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I promised to get to this asap, and here it is:P I'm probably not going to get out everything that's on my mind right now (I just finished it about 10mins ago), so don't be surprsied if this is edited 5 times...
I just gotta say - My God... *fans self*. This book was so good.
I don't want to do a synopsis - wahhh... I am so emotionally drained after finishing that book, and I just wanna jump in there and talk about it - so if nobody minds, can y'all just read it yourselves? Here it is in the book database: The Duke of Shadows. At some point, I'm going to try to edit this into some semblance of a good quality review to post with the synopsis, because it really deserves one here. I'm just blabbering impressions right now, but I'll work it into something more polished later.
Anyhoo... This one is definitely going on my keeper shelf, and Meredith Duran is officially on my autobuy list. She's a very gifted writer, and I loved this book. I can't wait to read more from her.
I wouldn't say it's the best I've read this year. But I've read some really great books since January: Outlander, The Spymaster's Lady (probably my favorite so far), Games of Pleasure, and Private Arrangements, just to name a few. This one is right up there with them. Not at all shabby company for a new author and Simon & Schuster contest winner's first effort, methinks. Btw, I love the story behind this: http://dearauthor.com/wordpress/2008/03/28/my-first-sale-by-meredith-duran/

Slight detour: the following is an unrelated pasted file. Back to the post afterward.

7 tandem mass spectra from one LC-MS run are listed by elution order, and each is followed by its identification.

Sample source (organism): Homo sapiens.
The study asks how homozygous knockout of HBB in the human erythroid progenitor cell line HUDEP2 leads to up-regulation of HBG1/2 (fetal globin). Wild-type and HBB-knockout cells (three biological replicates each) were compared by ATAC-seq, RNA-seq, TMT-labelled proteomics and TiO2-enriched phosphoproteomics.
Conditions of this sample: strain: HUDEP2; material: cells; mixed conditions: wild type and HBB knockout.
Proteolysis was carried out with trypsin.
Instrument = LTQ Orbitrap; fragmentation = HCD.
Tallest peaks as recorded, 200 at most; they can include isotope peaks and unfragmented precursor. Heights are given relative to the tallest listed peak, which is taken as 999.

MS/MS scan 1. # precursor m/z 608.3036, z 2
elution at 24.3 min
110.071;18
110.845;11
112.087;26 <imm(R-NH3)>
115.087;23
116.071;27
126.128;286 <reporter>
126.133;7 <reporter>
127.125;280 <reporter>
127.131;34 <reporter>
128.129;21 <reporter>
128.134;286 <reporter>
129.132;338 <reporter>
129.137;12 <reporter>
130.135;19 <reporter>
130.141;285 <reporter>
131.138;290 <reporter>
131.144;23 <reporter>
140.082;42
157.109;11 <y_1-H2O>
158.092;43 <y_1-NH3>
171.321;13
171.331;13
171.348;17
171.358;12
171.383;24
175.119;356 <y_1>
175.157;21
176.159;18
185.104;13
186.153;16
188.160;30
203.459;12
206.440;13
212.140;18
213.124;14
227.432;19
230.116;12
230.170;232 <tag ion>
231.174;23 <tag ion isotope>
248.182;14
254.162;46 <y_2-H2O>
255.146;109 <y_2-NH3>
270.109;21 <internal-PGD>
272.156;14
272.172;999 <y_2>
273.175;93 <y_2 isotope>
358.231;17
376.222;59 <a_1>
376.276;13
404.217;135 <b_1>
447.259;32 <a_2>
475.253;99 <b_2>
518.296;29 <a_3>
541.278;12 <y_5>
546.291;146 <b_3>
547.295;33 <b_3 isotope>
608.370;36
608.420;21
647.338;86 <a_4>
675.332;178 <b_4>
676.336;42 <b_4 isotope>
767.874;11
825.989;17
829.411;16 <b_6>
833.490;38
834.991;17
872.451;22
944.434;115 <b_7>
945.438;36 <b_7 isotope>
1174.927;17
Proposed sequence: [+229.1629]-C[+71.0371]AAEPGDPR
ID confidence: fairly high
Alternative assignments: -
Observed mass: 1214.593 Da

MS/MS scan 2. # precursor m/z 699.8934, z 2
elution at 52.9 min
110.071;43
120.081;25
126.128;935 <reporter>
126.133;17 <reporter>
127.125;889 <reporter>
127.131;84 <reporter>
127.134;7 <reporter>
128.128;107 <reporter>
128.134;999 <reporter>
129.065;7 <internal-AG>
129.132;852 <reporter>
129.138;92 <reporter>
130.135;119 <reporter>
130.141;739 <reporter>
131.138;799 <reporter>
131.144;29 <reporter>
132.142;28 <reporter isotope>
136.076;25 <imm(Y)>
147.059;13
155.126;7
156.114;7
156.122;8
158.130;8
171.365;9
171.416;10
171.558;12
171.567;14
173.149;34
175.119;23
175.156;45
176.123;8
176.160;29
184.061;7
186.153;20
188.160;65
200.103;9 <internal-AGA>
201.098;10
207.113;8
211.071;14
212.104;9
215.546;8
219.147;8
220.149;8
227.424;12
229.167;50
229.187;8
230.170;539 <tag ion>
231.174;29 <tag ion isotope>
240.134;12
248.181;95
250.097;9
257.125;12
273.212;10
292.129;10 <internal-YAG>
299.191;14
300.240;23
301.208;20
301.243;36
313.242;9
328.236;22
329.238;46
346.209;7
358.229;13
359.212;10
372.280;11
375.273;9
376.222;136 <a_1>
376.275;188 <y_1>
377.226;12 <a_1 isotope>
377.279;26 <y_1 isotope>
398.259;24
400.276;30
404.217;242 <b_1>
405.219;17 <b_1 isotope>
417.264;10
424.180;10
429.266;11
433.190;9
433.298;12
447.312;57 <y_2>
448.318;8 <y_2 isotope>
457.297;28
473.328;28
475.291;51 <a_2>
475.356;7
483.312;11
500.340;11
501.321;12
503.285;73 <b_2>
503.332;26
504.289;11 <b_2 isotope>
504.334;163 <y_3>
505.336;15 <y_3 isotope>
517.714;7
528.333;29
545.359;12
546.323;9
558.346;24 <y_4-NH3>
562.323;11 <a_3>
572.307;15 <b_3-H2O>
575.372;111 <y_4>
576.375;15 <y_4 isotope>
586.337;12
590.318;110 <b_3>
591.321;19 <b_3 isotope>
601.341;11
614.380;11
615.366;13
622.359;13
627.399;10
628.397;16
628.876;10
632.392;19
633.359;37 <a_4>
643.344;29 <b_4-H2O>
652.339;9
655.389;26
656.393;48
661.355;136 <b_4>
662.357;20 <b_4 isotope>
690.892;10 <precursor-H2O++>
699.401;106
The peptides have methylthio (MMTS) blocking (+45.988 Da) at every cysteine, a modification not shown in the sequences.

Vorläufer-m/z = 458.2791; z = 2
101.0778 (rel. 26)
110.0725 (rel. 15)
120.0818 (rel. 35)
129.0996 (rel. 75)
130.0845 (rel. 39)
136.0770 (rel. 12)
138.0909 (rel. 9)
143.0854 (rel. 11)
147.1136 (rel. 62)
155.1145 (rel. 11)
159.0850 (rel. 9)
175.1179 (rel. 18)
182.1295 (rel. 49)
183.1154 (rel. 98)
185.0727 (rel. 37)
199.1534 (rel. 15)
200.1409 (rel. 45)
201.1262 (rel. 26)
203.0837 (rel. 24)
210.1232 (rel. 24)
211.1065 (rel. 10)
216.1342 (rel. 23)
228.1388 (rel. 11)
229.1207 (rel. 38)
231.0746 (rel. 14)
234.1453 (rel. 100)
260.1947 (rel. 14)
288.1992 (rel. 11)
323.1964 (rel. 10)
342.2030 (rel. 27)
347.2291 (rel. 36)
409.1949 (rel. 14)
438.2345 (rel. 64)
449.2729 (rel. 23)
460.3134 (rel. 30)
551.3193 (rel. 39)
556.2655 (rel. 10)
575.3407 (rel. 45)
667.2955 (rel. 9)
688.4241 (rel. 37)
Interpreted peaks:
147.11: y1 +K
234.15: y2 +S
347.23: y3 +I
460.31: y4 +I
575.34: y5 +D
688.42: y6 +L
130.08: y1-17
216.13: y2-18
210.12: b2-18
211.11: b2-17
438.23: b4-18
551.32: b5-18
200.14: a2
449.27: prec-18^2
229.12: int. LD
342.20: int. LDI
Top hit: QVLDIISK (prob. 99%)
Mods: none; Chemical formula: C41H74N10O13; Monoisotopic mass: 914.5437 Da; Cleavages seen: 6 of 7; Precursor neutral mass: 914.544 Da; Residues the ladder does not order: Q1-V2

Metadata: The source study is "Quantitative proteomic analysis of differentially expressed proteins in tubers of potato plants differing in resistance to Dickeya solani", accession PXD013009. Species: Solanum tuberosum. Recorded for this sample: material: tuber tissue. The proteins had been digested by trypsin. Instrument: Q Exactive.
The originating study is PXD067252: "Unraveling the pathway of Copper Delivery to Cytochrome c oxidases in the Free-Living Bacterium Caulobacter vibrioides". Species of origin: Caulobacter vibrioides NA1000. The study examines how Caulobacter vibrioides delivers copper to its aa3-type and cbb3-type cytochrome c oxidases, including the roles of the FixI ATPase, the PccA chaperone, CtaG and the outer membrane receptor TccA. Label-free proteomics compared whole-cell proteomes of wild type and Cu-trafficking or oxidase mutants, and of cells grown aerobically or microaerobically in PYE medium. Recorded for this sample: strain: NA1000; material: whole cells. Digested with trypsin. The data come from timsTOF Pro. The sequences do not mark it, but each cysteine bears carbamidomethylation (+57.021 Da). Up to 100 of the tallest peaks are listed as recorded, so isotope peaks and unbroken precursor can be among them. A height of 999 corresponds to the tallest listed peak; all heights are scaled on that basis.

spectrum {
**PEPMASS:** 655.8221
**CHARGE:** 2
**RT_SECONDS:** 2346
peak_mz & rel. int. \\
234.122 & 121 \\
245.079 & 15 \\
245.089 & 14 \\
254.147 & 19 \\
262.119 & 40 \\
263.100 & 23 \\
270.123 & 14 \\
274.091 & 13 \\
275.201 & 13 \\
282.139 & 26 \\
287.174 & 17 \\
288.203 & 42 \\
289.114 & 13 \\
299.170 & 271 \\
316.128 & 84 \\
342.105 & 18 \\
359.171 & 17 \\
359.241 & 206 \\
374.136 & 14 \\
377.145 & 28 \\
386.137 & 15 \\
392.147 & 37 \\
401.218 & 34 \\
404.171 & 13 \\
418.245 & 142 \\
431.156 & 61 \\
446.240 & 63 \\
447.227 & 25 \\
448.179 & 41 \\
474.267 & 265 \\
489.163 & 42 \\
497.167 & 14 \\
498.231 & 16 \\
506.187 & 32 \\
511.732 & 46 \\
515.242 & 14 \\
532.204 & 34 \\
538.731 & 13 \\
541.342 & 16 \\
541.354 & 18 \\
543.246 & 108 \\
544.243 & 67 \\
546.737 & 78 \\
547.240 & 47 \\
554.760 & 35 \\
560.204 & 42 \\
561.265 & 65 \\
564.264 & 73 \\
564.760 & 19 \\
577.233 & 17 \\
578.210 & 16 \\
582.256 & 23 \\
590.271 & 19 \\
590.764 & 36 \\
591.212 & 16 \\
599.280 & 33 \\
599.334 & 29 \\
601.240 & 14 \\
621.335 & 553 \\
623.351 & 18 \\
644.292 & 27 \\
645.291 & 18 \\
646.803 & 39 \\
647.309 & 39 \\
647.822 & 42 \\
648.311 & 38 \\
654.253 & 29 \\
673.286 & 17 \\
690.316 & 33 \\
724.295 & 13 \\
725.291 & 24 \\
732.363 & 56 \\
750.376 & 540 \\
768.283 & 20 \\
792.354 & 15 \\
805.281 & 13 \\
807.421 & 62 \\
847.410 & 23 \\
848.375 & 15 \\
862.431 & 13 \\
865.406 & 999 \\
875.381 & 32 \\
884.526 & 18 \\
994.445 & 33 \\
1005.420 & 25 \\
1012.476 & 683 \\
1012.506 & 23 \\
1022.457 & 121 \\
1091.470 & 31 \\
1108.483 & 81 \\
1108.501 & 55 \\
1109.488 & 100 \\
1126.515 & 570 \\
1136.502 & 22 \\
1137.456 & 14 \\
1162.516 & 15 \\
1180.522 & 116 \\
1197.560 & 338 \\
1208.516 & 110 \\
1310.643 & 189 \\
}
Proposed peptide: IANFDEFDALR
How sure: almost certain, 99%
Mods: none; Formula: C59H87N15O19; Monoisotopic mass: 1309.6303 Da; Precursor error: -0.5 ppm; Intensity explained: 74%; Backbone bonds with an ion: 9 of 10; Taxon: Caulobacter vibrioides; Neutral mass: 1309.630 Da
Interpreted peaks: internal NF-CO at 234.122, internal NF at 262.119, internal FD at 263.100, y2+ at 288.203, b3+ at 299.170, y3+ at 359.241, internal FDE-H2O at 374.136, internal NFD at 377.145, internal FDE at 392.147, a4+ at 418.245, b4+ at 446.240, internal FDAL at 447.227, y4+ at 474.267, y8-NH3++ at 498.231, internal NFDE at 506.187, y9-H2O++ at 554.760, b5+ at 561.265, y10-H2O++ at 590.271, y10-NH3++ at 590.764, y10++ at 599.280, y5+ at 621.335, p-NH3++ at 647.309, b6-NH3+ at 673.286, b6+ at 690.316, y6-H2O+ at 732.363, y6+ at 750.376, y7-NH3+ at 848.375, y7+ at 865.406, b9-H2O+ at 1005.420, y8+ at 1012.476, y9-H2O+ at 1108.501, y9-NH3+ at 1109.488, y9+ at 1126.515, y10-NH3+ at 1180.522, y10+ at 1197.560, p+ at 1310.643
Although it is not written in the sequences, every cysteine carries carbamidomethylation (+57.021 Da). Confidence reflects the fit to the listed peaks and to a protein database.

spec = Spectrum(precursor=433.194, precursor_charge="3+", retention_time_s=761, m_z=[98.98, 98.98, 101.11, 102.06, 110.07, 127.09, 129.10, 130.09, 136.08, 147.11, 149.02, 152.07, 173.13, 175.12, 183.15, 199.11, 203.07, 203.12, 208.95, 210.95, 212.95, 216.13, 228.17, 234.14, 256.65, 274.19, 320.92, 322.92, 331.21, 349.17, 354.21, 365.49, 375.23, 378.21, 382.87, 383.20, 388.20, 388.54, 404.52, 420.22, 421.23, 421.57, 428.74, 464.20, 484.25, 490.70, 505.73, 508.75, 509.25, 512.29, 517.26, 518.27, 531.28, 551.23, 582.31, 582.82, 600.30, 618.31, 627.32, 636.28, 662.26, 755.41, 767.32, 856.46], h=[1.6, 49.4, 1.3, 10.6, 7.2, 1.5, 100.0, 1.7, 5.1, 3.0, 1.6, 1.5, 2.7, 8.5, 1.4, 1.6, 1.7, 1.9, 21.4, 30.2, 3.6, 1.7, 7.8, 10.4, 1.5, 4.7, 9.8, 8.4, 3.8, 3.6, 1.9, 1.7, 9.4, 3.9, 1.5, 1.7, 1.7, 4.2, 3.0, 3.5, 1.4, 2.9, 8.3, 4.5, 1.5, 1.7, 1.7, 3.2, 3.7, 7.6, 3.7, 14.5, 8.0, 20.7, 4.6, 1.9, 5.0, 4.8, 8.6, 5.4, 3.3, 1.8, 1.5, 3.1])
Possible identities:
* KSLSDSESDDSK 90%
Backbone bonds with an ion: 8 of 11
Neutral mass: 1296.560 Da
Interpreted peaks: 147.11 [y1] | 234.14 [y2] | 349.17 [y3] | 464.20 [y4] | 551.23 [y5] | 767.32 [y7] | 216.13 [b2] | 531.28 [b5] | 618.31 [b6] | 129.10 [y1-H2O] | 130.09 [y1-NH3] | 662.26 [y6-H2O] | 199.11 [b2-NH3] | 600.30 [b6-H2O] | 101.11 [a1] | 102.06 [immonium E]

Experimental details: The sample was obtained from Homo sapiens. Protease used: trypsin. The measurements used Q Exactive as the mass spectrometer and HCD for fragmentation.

Duke of Shadows is complex, engrossing, highly evocative reading. It's brutal, heartbreaking, very emotional - a real page turner, IMO. I know most of the quibbles that some of the early reviewers seemed to have with it centered around the heroine, Emma. I think the best way to summarize them would be to say that some readers thought she lacked dimension, and that she was hard to identify with. I personally would say that she's complicated. She's difficult to understand, but at least some of it is directly attributable to the fact that she has to contend with such a fabulous hero. Julian is a muffin. He is such an amazing character - and that's not to say he's perfect, because he's not - but he is so overwhelming, like that guy who could just crook his little finger and you turn into a puddle with a pair of eyeballs floating on top. How on earth is any self-respecting author to write a heroine worthy of him? What heroine can really shine on her own with someone like that sucking up all the light? In all of the romances I've ever read, I can't say that I've run across one who I would put with him ahead of Emma though. As hard as she is to understand, she is so tortured, so bruised by her life experiences, I couldn't begrudge her Julian. I was happy for her. I wonder sometimes too, do we tend to overlook just how hard we romance readers are on tortured heroines? Because I think if we put a man in her shoes, he'd have gotten a lot more sympathy than Emma did. She goes through some heavy-duty stuff. Things you'd expect to make a hero seem emotionally remote, brooding - probably a heavy drinker, womanizer, and generally difficult person to always identify with; things that might possibly break the average romance heroine.